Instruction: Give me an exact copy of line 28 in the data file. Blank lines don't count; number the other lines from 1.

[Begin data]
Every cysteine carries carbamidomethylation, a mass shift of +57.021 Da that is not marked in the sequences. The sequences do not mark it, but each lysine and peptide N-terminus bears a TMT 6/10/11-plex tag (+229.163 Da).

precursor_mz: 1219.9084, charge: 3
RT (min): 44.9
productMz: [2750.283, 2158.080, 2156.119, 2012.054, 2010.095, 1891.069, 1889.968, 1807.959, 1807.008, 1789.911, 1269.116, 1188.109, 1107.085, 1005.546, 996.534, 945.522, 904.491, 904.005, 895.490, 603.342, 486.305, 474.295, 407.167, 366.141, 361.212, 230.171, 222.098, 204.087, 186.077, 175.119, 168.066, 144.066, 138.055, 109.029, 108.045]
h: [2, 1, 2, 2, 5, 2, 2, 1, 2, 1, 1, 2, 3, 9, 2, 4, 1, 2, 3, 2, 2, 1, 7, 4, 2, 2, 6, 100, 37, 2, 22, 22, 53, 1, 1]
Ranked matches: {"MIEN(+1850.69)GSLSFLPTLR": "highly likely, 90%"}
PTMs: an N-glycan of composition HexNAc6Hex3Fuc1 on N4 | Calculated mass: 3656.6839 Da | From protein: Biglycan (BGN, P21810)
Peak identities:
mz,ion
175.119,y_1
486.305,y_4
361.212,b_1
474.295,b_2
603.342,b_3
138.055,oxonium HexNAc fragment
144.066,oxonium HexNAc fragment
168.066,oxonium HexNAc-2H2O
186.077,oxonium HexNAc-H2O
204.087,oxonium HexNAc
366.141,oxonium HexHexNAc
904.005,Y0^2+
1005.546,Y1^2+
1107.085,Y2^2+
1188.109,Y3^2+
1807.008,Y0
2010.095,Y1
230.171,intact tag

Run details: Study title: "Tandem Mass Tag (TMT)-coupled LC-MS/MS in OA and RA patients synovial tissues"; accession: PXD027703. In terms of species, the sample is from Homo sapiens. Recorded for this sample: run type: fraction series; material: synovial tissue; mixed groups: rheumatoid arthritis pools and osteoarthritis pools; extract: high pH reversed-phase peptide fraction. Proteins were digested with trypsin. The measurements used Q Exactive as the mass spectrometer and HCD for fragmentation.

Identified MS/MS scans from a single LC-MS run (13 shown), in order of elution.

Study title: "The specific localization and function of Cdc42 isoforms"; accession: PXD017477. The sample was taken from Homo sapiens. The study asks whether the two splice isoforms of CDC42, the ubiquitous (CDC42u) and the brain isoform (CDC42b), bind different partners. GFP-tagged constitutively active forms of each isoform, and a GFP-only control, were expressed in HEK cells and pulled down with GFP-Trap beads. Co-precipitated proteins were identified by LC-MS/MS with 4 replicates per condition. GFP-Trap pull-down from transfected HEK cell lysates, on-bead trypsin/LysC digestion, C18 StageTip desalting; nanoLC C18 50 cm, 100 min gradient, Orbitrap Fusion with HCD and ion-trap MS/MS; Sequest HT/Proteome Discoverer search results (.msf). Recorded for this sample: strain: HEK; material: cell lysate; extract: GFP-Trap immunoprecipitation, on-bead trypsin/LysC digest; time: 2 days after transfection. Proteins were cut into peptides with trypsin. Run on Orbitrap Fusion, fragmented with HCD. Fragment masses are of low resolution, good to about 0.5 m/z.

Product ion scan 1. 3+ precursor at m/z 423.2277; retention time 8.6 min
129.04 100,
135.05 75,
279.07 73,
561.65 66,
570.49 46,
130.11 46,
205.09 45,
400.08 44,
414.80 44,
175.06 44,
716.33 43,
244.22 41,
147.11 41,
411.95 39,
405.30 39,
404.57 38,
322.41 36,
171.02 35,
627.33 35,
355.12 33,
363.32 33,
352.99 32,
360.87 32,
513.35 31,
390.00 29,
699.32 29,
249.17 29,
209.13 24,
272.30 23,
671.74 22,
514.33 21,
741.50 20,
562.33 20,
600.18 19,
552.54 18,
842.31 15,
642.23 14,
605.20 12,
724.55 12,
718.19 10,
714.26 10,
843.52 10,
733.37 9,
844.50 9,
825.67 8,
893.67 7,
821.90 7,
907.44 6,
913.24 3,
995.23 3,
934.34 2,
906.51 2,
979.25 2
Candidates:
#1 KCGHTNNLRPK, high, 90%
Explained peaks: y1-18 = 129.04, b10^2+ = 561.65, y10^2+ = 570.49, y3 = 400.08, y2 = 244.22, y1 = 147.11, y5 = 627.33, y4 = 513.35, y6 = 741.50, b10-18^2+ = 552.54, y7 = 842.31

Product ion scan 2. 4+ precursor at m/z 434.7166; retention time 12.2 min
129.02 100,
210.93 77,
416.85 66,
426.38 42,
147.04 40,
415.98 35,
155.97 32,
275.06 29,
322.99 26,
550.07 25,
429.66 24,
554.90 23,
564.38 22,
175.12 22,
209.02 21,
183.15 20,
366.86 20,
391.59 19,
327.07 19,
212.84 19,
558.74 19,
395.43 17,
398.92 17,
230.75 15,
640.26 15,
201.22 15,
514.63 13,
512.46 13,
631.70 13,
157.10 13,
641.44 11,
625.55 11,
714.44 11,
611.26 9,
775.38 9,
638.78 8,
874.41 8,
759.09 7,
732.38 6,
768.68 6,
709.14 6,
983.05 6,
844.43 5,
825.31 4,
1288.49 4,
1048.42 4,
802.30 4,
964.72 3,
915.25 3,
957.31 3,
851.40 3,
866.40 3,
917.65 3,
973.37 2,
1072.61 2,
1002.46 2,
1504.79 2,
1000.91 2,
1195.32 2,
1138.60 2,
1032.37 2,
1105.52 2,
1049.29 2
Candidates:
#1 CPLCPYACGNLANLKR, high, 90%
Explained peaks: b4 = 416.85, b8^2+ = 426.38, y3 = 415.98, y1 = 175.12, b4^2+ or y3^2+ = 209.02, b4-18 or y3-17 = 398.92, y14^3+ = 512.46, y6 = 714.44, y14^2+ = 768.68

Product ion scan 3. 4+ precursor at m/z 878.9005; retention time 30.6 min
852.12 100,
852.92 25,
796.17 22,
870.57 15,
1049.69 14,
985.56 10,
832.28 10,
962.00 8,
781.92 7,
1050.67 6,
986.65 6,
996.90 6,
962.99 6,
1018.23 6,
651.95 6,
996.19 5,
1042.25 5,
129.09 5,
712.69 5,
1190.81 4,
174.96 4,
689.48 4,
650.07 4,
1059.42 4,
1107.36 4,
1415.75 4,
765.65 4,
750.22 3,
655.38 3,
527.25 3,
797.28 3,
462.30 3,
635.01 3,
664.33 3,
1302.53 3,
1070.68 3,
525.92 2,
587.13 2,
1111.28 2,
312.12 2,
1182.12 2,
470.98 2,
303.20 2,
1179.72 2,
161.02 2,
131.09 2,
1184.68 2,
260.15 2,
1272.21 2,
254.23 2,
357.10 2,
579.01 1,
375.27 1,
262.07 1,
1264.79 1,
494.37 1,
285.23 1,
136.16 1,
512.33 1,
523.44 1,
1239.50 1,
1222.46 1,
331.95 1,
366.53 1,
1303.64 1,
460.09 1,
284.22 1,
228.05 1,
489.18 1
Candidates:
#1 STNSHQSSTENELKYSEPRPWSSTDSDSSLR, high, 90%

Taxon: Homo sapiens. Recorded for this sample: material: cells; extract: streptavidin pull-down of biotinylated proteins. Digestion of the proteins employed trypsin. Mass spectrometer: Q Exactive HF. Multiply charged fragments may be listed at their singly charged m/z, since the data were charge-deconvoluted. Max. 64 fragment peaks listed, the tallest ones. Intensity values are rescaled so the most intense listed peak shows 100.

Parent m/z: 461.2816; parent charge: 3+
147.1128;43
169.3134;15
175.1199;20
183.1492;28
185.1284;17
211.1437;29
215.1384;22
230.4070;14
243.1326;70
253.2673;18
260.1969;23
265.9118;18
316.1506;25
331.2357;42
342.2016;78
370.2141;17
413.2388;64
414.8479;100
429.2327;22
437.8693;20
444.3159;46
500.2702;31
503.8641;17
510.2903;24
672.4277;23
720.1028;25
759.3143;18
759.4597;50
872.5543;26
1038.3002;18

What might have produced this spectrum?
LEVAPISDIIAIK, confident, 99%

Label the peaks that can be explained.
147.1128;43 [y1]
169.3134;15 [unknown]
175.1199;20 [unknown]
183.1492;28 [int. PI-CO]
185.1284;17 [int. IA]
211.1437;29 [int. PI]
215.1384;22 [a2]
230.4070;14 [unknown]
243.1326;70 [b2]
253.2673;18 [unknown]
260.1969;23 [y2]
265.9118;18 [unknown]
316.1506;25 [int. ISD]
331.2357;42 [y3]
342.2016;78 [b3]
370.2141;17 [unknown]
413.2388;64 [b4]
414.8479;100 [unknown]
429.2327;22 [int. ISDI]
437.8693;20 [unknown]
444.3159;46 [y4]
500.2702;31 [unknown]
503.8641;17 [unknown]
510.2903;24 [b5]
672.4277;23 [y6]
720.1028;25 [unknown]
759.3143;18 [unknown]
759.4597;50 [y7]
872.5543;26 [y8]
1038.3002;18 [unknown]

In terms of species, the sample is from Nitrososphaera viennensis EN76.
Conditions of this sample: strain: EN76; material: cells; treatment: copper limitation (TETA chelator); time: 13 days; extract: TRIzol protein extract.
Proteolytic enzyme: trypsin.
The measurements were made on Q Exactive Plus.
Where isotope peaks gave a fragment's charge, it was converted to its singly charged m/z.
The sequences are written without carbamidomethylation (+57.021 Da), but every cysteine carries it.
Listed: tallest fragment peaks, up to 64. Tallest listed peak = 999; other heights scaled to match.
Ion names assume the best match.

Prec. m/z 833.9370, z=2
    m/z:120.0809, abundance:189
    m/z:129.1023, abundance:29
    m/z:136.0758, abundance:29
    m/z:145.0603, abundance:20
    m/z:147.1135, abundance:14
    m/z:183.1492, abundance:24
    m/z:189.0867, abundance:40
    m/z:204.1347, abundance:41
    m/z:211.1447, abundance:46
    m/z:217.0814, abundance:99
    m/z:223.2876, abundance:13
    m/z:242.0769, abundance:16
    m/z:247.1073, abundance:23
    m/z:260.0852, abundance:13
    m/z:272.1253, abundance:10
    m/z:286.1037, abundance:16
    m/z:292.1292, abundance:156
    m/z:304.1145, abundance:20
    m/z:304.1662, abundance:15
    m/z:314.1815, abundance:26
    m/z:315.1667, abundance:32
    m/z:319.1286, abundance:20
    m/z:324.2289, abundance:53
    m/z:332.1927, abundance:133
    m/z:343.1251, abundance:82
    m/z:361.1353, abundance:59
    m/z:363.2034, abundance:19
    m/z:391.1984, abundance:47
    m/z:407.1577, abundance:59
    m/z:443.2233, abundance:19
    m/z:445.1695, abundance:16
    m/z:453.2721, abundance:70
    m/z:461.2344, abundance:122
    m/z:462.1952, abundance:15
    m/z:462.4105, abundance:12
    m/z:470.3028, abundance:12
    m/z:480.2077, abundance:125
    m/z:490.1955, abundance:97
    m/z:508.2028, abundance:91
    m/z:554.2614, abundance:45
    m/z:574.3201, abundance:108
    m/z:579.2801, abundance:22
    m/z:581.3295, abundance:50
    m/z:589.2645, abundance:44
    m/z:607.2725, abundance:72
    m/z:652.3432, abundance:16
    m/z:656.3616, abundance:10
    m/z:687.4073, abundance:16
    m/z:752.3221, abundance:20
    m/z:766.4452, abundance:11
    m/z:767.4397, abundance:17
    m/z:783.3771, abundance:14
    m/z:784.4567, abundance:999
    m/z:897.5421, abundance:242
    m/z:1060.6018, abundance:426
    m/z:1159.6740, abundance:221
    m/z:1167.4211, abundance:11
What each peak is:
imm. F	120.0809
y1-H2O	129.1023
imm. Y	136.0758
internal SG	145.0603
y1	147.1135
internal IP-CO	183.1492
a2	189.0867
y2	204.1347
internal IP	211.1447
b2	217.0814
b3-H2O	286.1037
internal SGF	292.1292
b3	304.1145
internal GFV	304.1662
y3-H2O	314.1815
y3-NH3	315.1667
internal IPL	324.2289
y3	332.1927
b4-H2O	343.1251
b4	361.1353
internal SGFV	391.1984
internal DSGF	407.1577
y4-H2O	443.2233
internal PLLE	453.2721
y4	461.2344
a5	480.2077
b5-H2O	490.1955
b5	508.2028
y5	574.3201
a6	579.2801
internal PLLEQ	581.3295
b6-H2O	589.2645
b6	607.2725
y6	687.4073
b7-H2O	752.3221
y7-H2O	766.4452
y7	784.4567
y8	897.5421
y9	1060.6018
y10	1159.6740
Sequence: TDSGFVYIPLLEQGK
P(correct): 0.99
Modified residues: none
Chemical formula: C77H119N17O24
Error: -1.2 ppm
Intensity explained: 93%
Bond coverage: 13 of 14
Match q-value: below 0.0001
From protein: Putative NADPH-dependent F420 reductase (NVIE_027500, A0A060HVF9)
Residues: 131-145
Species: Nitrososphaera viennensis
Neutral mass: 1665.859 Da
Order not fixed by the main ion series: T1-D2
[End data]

Run details: Study title: "Tandem Mass Tag (TMT)-coupled LC-MS/MS in OA and RA patients synovial tissues"; accession: PXD027703. In terms of species, the sample is from Homo sapiens. Recorded for this sample: run type: fraction series; material: synovial tissue; mixed groups: rheumatoid arthritis pools and osteoarthritis pools; extract: high pH reversed-phase peptide fraction. Proteins were digested with trypsin. The measurements used Q Exactive as the mass spectrometer and HCD for fragmentation.